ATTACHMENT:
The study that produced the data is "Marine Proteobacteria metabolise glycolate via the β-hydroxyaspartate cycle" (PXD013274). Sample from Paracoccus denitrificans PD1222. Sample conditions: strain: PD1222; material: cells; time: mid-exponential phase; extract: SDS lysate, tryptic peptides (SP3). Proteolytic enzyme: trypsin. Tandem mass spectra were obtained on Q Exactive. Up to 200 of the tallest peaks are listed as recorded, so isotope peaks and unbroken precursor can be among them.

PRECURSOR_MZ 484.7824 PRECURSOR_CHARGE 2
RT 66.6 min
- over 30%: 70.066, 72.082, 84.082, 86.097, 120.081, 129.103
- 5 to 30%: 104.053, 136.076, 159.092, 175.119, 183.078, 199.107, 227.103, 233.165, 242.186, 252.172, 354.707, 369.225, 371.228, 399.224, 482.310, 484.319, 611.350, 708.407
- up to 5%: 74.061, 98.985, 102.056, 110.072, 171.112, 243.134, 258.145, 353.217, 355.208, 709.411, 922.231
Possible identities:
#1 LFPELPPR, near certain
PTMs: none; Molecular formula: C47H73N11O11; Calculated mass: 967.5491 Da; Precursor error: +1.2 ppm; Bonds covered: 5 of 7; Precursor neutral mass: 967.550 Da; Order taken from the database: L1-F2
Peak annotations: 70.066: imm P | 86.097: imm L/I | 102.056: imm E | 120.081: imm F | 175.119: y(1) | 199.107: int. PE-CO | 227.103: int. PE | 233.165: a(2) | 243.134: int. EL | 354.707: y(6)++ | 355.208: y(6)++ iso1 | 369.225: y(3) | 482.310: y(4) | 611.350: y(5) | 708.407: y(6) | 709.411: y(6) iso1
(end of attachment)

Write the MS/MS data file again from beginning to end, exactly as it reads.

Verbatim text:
The study that produced the data is "Marine Proteobacteria metabolise glycolate via the β-hydroxyaspartate cycle" (PXD013274). Sample from Paracoccus denitrificans PD1222. Sample conditions: strain: PD1222; material: cells; time: mid-exponential phase; extract: SDS lysate, tryptic peptides (SP3). Proteolytic enzyme: trypsin. Tandem mass spectra were obtained on Q Exactive. Up to 200 of the tallest peaks are listed as recorded, so isotope peaks and unbroken precursor can be among them.

PRECURSOR_MZ 484.7824 PRECURSOR_CHARGE 2
RT 66.6 min
- over 30%: 70.066, 72.082, 84.082, 86.097, 120.081, 129.103
- 5 to 30%: 104.053, 136.076, 159.092, 175.119, 183.078, 199.107, 227.103, 233.165, 242.186, 252.172, 354.707, 369.225, 371.228, 399.224, 482.310, 484.319, 611.350, 708.407
- up to 5%: 74.061, 98.985, 102.056, 110.072, 171.112, 243.134, 258.145, 353.217, 355.208, 709.411, 922.231
Possible identities:
#1 LFPELPPR, near certain
PTMs: none; Molecular formula: C47H73N11O11; Calculated mass: 967.5491 Da; Precursor error: +1.2 ppm; Bonds covered: 5 of 7; Precursor neutral mass: 967.550 Da; Order taken from the database: L1-F2
Peak annotations: 70.066: imm P | 86.097: imm L/I | 102.056: imm E | 120.081: imm F | 175.119: y(1) | 199.107: int. PE-CO | 227.103: int. PE | 233.165: a(2) | 243.134: int. EL | 354.707: y(6)++ | 355.208: y(6)++ iso1 | 369.225: y(3) | 482.310: y(4) | 611.350: y(5) | 708.407: y(6) | 709.411: y(6) iso1